Sunday, June 15, 2008

Shiriri Saga # 22 Mendocino.

In Difficulties.
We are back in enormous waves and rising winds. It is evening, and we are thirty miles south-west of Cape Mendocino. Should we continue and try to sail out of it, or heave-to as we usually do? On such seemingly minor points, can big outcomes hang. The crew opts to do the usual thing and suggests it is also time to try out the storm parachute sea anchor. It takes some trouble to deploy off the weather bow, but finally it pulls our bow to face the waves: just as advertized!

Cape Mendocino. Northern California. X marks the spot.
Suddenly the motion is horrendous, like being anchored in an enormous surf line of breaking waves. In thirty foot waves with a six second interval, we are being lifted above the height of a three story house and back to the basement every six seconds as the sea anchor holds us firmly in this wild spot on the seas surface. The latest train of large ocean swells has touched ground far below amid the rocky canyons of the San Andreas Fault and begun to boil at the surface. Our stern tosses high in the air as our bow disappears into the face of a wave. We have gone from situation normal to overload in minutes.

We have been towing our Inflatable, Rosie, all the way down the coast with no problems, but now it is tucking itself under the stern and taking a thumping from the transom. I pull it alongside out of trouble. Shiriri turns slightly so the bar tight line to the sea anchor is now lead under the bowsprit and starts to thump and wear on the bob stay. I start the engine to motor ahead and bring the line back on the port side and feel the propellor wrap a stray line from the inflatable around itself. I shut down the engine immediately but too late: our engine cannot be used now until calm conditions will allow me to swim below the stern and unwrap it! We put in a terrible night in the cockpit hanging on and hoping the weather will improve. Amid such powerful forces, things can rapidly spiral out of control.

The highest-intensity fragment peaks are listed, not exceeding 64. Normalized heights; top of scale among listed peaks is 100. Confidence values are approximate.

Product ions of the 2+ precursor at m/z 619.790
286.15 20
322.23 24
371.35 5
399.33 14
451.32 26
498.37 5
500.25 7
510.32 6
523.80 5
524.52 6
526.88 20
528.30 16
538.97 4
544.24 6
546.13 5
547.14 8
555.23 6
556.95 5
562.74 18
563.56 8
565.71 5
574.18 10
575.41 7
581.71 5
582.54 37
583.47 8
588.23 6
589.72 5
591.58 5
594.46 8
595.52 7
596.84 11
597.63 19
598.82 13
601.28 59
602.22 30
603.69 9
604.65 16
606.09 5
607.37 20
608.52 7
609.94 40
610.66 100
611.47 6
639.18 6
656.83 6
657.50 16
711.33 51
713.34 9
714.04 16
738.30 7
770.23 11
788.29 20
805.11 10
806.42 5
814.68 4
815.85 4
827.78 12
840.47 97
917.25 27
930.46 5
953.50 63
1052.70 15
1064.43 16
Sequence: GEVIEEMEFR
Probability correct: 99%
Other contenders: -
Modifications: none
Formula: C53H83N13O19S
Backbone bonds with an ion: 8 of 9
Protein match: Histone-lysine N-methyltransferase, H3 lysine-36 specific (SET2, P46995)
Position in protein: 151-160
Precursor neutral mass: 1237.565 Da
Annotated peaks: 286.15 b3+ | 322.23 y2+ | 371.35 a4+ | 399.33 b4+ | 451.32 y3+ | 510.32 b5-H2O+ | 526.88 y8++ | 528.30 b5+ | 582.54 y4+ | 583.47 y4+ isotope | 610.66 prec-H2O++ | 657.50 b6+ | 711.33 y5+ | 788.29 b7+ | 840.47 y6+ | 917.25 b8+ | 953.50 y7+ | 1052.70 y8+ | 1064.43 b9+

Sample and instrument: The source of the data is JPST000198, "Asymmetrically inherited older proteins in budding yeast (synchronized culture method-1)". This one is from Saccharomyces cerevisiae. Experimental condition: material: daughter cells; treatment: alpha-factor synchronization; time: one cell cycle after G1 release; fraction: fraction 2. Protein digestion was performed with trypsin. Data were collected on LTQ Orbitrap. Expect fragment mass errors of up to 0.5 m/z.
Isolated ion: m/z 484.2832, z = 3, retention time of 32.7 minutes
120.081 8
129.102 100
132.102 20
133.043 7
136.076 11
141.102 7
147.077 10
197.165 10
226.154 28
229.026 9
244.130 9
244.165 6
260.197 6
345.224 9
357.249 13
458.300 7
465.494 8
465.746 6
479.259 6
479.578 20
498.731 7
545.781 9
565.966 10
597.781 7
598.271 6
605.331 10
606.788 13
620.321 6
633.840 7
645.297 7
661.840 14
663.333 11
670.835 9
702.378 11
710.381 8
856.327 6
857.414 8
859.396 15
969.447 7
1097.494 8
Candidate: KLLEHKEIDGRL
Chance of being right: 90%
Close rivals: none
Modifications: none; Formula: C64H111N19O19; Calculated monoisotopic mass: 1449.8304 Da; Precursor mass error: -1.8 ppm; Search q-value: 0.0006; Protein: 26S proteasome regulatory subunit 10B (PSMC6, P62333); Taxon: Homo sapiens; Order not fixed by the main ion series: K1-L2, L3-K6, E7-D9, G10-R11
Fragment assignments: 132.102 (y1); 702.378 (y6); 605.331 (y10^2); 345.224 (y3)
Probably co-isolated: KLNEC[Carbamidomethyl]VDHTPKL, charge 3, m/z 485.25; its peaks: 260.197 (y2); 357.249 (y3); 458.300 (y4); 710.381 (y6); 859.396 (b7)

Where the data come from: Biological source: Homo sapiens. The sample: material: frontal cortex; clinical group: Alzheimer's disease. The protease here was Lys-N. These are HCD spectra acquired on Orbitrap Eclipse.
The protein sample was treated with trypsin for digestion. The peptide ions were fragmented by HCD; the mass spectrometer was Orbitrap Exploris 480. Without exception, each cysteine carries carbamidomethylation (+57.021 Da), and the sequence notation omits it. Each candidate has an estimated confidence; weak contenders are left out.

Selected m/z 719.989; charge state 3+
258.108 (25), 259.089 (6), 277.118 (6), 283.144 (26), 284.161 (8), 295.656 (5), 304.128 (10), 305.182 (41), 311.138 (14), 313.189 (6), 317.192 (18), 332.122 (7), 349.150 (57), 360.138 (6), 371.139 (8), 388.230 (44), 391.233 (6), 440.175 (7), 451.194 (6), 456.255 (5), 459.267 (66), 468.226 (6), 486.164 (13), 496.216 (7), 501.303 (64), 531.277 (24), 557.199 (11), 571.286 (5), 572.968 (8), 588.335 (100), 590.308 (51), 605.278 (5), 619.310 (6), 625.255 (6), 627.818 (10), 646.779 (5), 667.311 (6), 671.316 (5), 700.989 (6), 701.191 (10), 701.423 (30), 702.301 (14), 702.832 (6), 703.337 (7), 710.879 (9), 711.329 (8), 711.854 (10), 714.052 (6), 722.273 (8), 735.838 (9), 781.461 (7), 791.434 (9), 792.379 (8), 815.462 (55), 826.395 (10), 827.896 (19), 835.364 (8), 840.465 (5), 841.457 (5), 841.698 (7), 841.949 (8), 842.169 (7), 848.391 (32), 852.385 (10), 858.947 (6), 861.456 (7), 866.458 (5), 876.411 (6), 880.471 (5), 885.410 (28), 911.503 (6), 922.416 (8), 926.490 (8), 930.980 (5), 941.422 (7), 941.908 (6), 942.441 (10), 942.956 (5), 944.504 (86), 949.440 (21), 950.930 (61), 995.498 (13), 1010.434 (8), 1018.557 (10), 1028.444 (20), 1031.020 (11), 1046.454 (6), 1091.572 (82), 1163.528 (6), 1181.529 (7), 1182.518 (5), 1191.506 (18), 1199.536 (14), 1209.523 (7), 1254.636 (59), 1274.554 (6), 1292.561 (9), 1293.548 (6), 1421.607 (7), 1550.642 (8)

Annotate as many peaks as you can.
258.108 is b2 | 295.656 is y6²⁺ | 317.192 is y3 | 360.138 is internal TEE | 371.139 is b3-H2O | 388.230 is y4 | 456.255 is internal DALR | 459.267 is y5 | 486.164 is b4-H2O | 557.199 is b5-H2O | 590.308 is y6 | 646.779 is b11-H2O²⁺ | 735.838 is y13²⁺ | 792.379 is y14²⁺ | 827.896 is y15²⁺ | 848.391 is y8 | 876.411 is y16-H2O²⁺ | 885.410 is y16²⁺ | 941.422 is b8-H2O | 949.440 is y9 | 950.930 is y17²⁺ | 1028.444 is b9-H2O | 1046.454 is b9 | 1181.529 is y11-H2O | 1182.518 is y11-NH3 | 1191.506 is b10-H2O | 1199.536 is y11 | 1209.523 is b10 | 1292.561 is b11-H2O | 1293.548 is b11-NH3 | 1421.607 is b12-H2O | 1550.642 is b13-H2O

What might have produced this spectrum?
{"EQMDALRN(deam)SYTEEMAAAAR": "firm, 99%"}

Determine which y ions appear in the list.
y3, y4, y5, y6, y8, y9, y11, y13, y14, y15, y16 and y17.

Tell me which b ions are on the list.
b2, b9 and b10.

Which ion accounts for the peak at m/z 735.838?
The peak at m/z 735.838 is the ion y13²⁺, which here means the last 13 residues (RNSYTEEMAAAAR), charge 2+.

By morning, the steering quadrant has broken, so now we have no steering. The weather is worse: the wind is gusting to over sixty knots and building the swells quickly into breaking waves. Just when we need all our wits and strength, we are totally exhausted and sea sick. Shiriri is handling the conditions well enough, pitching up and down in the wicked seas but the crew is not! We decide to send a pan pan distress message to the US coast guard so they will know we are out here and struggling but not yet in a may day situation. Half an hour later, a helicopter hovers overhead appraising the situation and an oh- so-welcome friendly voice offers us a tow to harbour. We accept.

The Rescue.

In accepting the proffered tow by the Coast Guard we have placed ourselves in other`s hands and can not now decide on a course of action of our own - like cutting ourselves loose from the sea anchor and drifting past the cape. We have elected to wait for rescue: we are sick, sleep deprived and far too passive for our own good. We do not eat or drink or try to keep up our spirits: just loll in the cockpit for the whole day as the wind now blows at hurricane strength and the brilliant blue sea heaves and writhes; all fringed in white foam. Even in the circumstances, we love it`s impersonal beauty under a cloudless sky. This is no winter storm, just the high pressure cell in the Pacific strengthening and spinning out winds that are increasing near the coast as they meet the low pressure air that rises over the warm land. These winds are then doubled in force again as they are squeezed into a narrow path as they curve by Cape Mendocino.